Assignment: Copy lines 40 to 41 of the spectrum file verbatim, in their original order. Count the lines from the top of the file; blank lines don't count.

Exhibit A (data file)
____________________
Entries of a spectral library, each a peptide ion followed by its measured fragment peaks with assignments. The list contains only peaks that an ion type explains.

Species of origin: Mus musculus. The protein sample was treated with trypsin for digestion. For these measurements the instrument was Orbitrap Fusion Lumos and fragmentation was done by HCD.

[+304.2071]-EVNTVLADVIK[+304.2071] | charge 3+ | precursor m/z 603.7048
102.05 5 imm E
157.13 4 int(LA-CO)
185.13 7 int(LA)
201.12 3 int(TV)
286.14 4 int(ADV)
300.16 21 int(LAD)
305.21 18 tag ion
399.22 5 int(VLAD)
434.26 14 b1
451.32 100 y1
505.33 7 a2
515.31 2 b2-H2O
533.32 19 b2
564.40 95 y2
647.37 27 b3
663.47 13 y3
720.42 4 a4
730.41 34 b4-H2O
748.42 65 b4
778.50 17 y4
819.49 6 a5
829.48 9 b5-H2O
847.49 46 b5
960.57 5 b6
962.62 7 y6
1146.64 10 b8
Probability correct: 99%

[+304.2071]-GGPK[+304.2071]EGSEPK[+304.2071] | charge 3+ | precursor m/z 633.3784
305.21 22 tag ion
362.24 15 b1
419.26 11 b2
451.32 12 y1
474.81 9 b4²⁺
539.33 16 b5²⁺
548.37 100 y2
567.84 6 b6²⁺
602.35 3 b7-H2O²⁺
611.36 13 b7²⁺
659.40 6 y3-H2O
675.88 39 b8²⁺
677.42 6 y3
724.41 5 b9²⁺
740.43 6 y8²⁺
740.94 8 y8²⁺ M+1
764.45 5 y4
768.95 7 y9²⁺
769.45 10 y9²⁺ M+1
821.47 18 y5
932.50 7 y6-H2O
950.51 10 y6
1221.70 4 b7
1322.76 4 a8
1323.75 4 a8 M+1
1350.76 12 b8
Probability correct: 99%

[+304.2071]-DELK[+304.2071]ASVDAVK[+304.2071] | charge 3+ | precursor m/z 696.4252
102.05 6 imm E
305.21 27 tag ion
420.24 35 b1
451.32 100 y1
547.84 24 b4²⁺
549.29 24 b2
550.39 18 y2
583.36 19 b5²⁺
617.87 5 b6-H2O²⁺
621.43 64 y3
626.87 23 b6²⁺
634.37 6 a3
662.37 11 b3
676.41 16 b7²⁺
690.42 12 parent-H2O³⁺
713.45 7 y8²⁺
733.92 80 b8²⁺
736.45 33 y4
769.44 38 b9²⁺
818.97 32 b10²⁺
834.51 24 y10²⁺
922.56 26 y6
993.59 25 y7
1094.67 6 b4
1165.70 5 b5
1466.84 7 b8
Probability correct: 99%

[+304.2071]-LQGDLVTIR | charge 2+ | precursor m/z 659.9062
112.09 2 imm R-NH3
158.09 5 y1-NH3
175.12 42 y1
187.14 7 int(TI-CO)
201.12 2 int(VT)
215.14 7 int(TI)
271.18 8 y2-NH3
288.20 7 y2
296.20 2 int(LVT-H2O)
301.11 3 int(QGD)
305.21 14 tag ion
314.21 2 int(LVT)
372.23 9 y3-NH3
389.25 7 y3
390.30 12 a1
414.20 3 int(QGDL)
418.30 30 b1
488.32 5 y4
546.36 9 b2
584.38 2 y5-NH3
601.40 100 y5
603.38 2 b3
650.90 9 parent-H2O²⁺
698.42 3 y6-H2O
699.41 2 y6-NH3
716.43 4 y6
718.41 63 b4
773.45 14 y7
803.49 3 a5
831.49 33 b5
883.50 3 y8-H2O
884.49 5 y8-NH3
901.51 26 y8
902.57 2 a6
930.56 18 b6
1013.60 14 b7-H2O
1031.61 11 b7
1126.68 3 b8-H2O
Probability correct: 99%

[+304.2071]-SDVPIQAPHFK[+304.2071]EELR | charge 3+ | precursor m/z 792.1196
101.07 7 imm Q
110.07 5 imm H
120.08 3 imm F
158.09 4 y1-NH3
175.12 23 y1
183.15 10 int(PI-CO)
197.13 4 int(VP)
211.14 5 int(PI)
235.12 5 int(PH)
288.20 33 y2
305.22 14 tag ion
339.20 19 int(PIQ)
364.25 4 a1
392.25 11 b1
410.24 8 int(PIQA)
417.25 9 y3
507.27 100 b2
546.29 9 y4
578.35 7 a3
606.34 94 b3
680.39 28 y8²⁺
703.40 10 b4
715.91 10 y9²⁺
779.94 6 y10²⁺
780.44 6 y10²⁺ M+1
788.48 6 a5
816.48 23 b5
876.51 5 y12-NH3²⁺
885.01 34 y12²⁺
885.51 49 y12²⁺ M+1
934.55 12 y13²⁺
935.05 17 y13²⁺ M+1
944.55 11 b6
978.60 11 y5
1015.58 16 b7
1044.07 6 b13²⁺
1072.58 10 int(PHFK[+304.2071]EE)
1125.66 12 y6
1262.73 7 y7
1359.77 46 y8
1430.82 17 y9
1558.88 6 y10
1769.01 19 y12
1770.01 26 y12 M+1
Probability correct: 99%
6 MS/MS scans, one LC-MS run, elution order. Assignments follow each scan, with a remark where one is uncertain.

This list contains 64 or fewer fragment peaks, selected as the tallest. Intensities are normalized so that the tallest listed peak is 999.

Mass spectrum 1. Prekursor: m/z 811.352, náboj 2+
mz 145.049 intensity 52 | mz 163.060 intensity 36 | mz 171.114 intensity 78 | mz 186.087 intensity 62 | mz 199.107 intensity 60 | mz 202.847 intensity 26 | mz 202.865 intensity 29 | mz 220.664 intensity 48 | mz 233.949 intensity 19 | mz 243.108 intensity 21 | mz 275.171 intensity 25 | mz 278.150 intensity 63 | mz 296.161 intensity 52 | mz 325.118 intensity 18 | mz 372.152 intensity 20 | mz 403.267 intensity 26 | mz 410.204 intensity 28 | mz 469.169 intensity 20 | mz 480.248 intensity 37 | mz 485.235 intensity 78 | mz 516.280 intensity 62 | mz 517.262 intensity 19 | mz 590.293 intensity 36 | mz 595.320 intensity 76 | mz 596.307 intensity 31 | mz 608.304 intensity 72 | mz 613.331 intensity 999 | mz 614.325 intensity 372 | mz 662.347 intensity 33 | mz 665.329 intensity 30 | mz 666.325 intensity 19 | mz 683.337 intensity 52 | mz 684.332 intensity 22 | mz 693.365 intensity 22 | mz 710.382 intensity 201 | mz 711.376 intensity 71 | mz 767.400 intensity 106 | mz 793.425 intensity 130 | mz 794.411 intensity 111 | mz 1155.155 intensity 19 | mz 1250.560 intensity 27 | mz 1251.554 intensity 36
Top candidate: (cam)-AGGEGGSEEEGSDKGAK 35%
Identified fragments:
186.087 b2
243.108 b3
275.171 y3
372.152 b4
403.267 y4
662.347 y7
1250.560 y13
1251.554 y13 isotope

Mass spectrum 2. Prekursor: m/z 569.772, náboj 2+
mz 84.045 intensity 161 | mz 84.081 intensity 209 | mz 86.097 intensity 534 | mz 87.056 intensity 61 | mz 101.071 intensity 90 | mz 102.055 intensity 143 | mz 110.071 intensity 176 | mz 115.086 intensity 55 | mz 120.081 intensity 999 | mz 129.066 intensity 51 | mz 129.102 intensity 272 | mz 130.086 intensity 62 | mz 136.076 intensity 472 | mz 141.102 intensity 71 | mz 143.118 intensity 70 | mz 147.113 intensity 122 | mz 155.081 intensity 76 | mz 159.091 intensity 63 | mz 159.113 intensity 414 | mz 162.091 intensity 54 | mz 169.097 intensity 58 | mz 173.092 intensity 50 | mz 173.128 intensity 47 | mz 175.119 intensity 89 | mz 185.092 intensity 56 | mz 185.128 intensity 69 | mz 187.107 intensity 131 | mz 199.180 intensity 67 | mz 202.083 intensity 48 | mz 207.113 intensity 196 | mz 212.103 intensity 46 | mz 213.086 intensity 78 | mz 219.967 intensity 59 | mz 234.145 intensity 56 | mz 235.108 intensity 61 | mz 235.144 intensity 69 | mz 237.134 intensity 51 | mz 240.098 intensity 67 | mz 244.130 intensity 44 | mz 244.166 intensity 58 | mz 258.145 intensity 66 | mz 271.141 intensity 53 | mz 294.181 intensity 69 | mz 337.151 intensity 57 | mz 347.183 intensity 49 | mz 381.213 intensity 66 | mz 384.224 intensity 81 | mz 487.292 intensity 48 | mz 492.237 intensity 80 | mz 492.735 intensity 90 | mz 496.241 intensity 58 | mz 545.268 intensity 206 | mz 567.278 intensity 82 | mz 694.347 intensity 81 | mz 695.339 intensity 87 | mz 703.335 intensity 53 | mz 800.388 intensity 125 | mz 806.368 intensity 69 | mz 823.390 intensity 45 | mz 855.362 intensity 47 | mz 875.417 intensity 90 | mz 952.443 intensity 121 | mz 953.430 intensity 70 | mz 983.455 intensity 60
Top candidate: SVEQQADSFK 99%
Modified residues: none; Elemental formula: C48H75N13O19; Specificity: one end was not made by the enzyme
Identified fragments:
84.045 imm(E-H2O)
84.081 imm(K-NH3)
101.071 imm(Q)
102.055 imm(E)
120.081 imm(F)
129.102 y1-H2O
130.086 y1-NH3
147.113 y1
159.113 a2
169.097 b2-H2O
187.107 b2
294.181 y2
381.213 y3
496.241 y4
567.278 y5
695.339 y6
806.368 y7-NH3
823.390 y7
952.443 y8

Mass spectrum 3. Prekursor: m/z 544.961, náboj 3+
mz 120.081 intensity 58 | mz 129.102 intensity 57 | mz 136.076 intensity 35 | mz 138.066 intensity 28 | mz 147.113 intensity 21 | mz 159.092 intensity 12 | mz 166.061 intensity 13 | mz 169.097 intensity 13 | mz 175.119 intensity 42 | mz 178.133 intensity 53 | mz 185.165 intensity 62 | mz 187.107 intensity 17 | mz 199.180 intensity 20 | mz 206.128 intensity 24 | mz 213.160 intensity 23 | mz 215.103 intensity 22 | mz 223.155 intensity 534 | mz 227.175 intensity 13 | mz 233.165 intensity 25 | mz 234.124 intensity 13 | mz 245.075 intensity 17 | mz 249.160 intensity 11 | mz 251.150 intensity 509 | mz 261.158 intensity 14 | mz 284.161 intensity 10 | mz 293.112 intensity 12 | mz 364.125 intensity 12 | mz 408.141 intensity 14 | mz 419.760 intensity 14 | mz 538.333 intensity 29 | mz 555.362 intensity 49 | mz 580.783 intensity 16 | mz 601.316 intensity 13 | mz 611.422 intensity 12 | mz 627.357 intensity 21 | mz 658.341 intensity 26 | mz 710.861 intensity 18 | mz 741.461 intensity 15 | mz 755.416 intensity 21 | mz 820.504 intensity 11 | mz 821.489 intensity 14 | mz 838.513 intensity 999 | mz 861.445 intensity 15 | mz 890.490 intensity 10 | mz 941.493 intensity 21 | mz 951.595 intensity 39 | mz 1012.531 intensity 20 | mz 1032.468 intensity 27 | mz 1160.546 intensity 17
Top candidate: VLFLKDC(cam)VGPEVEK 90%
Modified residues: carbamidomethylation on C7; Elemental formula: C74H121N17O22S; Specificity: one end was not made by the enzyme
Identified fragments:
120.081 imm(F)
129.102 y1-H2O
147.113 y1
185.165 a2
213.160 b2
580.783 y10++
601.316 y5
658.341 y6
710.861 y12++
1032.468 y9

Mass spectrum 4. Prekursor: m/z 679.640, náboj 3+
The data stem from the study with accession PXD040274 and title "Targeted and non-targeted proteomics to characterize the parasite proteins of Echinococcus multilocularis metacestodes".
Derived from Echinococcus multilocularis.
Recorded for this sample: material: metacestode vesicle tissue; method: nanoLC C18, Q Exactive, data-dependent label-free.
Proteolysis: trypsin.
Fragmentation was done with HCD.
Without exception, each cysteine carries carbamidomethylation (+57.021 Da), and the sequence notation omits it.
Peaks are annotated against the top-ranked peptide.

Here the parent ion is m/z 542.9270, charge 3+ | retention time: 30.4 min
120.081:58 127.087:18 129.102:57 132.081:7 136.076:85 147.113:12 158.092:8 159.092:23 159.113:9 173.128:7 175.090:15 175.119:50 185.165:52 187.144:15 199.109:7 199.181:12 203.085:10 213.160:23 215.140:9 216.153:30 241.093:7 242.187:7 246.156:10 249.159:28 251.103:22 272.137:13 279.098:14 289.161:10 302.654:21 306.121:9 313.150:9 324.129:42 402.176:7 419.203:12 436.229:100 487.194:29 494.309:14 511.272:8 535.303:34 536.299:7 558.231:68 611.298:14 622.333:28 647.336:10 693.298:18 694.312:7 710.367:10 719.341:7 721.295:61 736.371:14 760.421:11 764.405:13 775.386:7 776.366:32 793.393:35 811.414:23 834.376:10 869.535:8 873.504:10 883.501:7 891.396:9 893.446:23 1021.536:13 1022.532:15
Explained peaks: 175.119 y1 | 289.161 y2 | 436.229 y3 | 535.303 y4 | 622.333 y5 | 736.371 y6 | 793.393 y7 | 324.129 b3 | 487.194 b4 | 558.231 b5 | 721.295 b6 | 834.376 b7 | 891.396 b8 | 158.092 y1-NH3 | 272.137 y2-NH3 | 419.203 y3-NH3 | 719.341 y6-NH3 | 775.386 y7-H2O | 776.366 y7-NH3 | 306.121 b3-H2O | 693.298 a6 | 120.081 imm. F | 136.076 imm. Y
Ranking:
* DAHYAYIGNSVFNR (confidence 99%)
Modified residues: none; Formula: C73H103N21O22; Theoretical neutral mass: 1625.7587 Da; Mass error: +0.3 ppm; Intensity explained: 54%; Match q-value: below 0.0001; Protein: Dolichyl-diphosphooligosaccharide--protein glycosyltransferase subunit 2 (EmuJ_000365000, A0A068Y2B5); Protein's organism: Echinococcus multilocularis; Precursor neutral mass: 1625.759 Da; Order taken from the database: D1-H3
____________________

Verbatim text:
602.35 3 b7-H2O²⁺
611.36 13 b7²⁺